|Robert Edwards with the world's first IVF baby Louise Brown and her own baby (right) and mother (centre)[AFP]
Robert Edwards, the British scientist who helped make millions of "test tube babies" a reality, has been awarded the Nobel Prize for Medicine.
Edwards, professor emeritus at the University of Cambridge, received the award on Monday for his work developing in vitro fertilization, or IVF - the science behind what is now popularly known as test tube babies.
The Nobel committee has chosen to recognise Edwards a full five decades after he first began his research into fertilisation outside the womb as a solution to infertility. Eggs are removed from a woman, fertilised with sperm in a lab dish and then implanted back into her uterus.
"His achievements have made it possible to treat infertility, a medical condition afflicting a large proportion of humanity, including more than 10 per cent of all couples worldwide," the committee in Stockholm said in its citation.
While in vitro fertilisation had already been proved possible in rabbits, it was Edward who developed the technology for humans.
His research in a laboratory at Cambridge, England, culminated on July 25, 1978, with the birth of Louise Brown the world's first test tube baby.
Brown, who had a naturally-conceived child in 2007, greeted the news with a joint statement with her mother Lesley.
"It's fantastic news, me and mum are so glad that one of the pioneers of IVF (in vitro fertilisation) has been given the recognition he deserves.
"We hold Bob in great affection and are delighted to send our personal congratulations to him and his family at this time."
Like the contraceptive pill, IVF has had far-reaching social consequences.
It has enabled career women the chance of extending their fertility way far beyond their 40th birthday and given single women the chance to be a mum, even if the child does not have a dad.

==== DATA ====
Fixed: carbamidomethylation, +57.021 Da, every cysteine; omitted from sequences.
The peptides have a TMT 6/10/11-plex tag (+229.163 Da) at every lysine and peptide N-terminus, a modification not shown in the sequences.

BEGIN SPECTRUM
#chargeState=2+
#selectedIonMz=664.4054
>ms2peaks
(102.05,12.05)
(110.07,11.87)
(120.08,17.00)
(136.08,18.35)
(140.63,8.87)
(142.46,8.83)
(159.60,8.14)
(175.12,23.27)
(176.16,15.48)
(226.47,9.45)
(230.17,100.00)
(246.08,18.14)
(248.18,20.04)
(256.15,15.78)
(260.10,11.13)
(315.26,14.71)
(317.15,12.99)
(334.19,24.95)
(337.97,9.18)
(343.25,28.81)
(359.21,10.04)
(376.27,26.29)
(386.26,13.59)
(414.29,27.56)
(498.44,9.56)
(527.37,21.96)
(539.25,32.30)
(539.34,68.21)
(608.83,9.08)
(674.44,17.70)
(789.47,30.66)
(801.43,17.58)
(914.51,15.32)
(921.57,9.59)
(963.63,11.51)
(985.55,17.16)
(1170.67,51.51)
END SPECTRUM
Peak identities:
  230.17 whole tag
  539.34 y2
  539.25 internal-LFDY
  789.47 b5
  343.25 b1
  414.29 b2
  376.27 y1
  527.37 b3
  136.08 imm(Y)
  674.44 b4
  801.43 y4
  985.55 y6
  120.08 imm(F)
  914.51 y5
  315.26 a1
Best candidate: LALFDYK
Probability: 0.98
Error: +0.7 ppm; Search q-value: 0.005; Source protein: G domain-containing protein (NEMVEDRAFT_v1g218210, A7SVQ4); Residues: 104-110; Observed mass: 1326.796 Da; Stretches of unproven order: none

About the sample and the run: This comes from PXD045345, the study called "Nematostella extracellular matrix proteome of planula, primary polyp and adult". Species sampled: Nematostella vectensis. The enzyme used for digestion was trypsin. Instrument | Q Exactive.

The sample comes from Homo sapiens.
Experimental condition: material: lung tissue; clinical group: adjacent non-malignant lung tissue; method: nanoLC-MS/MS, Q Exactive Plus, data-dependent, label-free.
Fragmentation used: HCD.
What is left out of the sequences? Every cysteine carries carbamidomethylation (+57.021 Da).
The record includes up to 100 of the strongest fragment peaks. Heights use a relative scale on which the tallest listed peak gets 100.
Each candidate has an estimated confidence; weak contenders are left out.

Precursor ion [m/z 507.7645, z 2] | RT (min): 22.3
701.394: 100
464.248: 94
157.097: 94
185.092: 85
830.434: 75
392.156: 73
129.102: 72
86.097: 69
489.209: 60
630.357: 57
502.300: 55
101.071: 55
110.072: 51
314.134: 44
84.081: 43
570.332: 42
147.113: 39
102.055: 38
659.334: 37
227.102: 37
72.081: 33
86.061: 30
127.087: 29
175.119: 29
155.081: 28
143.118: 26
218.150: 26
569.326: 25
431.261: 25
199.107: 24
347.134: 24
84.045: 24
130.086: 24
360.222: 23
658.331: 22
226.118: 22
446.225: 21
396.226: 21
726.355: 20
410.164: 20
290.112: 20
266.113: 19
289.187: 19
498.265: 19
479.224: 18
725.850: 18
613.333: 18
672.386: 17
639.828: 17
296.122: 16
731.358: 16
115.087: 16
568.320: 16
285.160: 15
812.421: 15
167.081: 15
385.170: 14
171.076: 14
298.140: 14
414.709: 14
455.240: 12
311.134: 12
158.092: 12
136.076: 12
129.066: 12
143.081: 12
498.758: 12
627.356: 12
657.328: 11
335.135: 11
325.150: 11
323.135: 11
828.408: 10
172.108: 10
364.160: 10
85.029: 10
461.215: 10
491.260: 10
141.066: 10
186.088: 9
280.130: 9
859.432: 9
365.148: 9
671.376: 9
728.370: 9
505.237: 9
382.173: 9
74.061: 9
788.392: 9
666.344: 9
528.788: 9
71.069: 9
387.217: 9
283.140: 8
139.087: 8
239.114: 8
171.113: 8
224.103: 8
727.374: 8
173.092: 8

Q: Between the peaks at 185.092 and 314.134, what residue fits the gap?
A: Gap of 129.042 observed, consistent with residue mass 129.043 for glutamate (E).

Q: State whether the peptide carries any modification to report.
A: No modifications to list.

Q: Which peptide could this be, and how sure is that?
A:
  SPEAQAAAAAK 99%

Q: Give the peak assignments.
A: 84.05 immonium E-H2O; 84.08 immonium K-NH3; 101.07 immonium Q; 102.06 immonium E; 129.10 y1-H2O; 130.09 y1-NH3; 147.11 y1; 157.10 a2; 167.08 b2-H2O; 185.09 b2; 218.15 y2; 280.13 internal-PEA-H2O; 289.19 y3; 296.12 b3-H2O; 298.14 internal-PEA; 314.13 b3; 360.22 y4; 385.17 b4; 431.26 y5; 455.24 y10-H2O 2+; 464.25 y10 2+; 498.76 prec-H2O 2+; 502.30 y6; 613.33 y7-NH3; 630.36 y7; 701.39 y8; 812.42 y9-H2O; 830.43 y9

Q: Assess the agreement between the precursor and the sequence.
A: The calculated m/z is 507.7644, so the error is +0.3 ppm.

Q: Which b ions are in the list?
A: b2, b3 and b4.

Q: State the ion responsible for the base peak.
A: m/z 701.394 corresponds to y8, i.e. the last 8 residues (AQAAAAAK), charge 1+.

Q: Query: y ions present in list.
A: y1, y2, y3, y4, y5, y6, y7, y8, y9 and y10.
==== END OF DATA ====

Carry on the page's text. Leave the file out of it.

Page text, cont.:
Edwards ploughed ahead with his research in the face of strong resistance, both from the scientific community and from the Catholic hierarchy.
True to form, the Vatican criticised the Nobel committee's choice on Monday.
Many scientists had concerns about the likelihood of birth defects. Fears that the technology is prone to abuse exist today, in particular about the potential for screening an embryo's DNA to chose its gender or physical characteristics.
Multiple pregnancies remain one of the biggest problems in IVF, with greater risk of children being born underweight and experiencing development problems.
Edwards long argued that IVF works just like natural conception, and on Monday the Nobel committee backed his stance.
"It is a safe and effective therapy. It is regulated through strict ethical guidelines and long-term studies have established that IVF children are as healthy as other children," the committee's Christer Hoog said in his tribute to Edwards.
Births brought about by IVF treatment have indeed become common place. Nearly four million test tube babies are estimated to have been born around the globe.
Many scientists working in the reproductive field took the occasion to praise Edwards for his contribution. There were also many comments on its tardiness - Edwards is 85 years old, and is in poor health. And the prize comes too late entirely for Patrick Steptoe, the gynaecologist surgeon with whom Edwards developed the technique.
Steptoe, who cofounded the world’s first IVF clinic with Edwards three decades ago, died in 1988. The pair began their experiments in the 1950s.
The award is "long overdue," said Martin Johnson, a colleague of Edwards at Cambridge University.
"He was a real visionary, and always ahead of his time on so many issues. He is also an amazing human being - warm and generous," the professor said.